You wait ages for a pterosaur and then four come along at once.

  • Fossil skull casts doubt over modern human ancestry
    on April 2, 2020 at 1:10 pm

    Griffith University scientists have led an international team to date the skull of an early human found in Africa, potentially upending human evolution knowledge with their discovery.

  • Study offers new insight into the impact of ancient migrations on the European landscape
    on April 2, 2020 at 7:02 am

    Neolithic populations have long been credited with bringing about a revolution in farming practices across Europe. However, a new study suggests it was not until the Bronze Age several millennia later that human activity led to significant changes to the continent's landscape.

  • New Thoughts on Pueblo Bonito’s “Tree of Life”
    on April 1, 2020 at 9:30 pm

    TUCSON, ARIZONA—According to a Live Science report, Chris Guiterman of the University of Arizona thinks the so-called Plaza Tree, a 20-foot-long tree trunk unearthed in the center of Chaco Canyon’s Pueblo Bonito in 1924, did not hold symbolic or religious meaning for the residents. It had been previously suggested that the trunk was the center of a religious cult, or that it came from a “tree of life” which symbolized “the center of the world.” […]

  • Scientists Question Ancient Japanese Astronomical Observations
    on April 1, 2020 at 9:00 pm

    HAYAMA, JAPAN—Ryuho Kataoka of Japan’s Graduate University for Advanced Studies and National Institute of Polar Research and his colleagues investigated the possible source of an astronomical phenomenon described by witnesses in A.D. 620 as a fan of red pheasant feathers that stretched across the sky, according to a statement released by Japan's Research Organization of Information and Systems. In Japanese folklore, Kataoka said, pheasants were considered messengers from heaven. It […]

  • Concealed Objects Found at Women’s Mental Asylum in Tasmania
    on April 1, 2020 at 8:30 pm

    NEW NORFOLK, TASMANIA—ABC News Australia reports that archaeologist Lauren Bryant of Flinders University is studying a collection of more than 1,000 artifacts discovered under the verandah of the Ladies’ Cottage, a facility for middle-class women on the grounds of the Royal Derwent Hospital, which opened in 1827 for convicts with psychiatric illnesses. The Ladies’ Cottage closed in 2000. “Their families generally would pay for them to be in the facilities and get a […]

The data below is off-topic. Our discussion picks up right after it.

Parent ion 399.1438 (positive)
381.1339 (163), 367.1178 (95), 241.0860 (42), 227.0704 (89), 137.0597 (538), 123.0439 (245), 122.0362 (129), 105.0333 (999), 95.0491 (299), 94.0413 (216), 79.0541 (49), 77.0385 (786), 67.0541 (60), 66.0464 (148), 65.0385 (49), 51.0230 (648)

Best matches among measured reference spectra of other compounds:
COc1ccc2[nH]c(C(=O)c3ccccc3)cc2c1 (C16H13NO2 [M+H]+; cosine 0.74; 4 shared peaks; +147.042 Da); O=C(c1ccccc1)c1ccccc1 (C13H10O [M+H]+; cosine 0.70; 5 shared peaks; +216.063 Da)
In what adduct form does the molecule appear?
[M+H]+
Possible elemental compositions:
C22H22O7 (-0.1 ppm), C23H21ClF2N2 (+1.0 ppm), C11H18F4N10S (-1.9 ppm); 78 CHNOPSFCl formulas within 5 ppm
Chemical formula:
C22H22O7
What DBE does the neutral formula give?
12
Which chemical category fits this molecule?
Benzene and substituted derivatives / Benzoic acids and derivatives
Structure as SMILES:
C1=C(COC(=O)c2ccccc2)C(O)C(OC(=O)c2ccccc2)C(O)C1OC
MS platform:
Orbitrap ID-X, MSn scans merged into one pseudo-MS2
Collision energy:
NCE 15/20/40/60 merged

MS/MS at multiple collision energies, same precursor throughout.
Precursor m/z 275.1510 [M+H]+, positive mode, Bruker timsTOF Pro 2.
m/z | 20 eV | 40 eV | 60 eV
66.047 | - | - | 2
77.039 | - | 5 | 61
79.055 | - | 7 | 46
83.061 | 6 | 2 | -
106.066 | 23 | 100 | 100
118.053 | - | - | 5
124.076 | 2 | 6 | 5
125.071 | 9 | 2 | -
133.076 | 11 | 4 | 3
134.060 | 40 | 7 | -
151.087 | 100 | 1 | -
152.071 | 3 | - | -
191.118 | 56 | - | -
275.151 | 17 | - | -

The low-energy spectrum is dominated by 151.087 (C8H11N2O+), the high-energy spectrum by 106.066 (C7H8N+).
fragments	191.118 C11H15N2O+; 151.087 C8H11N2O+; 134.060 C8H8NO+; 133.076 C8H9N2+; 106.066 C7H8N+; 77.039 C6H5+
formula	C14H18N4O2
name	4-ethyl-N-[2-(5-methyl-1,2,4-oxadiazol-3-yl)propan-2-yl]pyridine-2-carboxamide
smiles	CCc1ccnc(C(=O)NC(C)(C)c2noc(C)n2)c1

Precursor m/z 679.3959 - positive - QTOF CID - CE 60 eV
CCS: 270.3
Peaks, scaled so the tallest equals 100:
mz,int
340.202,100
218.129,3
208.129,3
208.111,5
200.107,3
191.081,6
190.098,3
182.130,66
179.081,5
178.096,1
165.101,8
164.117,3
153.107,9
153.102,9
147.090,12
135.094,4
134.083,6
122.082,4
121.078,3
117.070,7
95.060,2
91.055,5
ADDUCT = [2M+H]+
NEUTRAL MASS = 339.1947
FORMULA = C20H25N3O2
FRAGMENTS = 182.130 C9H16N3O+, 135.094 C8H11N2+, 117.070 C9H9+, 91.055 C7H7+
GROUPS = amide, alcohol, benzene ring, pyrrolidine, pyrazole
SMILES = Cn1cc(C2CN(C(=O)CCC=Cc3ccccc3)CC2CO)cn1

• Roman Town Excavation Continues in England
    on April 1, 2020 at 8:00 pm

    SUFFOLK, ENGLAND—The Suffolk Free Press reports that the continuing excavation of a Roman town site in eastern England has uncovered an engraved tool made of sheep leg bone that may have been used as a bobbin by weavers, a bronze hairpin and tweezers, and scale weights. A large number of butchered sheep and cattle bones were also recovered, suggesting that meat processing was a trade practiced in the town. Pottery expert Alice Lyons said that some of the more than 2,500 pottery fragments […]

  • Modern humans, Neanderthals share a tangled genetic history, study affirms
    on April 1, 2020 at 7:52 pm

    In recent years, scientists have uncovered evidence that modern humans and Neanderthals share a tangled past. In the course of human history, these two species of hominins interbred not just once, but at multiple times, the thinking goes.

  • Exploring the Life of Ancient Mountaineers
    on April 1, 2020 at 7:08 pm

    Over the last two decades, archaeologists led by the University of Wyoming’s Richard Adams have discovered dozens of sites high in the mountains of Wyoming’s Wind River Range. Previously, scholars believed that high altitude environments were not places prehistoric people would have settled. But archaeologists are now finding that ancient sites abound in the mountains of the American West. All the following images of the fieldwork conducted in the Wind River Range are courtesy of […]

  • Homo naledi juvenile remains offers clues to how our ancestors grew up
    on April 1, 2020 at 7:08 pm

    A partial skeleton of Homo naledi represents a rare case of an immature individual, shedding light on the evolution of growth and development in human ancestry, according to a study.

  • Modern humans, Neanderthals share a tangled genetic history, study affirms
    on April 1, 2020 at 7:08 pm

    A new study reinforces the concept that Neanderthal DNA has been woven into the modern human genome on multiple occasions as our ancestors met Neanderthals time and again in different parts of the world.

  • Skull scans reveal evolutionary secrets of fossil brains
    on April 1, 2020 at 6:00 pm

    Scientists have long been able to measure and analyze the fossil skulls of our ancient ancestors to estimate brain volume and growth. The question of how these ancient brains compare to modern human brains and the brains of our closest primate cousin, the chimpanzee, continues to be a major target of investigation.

  • Homo naledi juvenile remains offers clues to how our ancestors grew up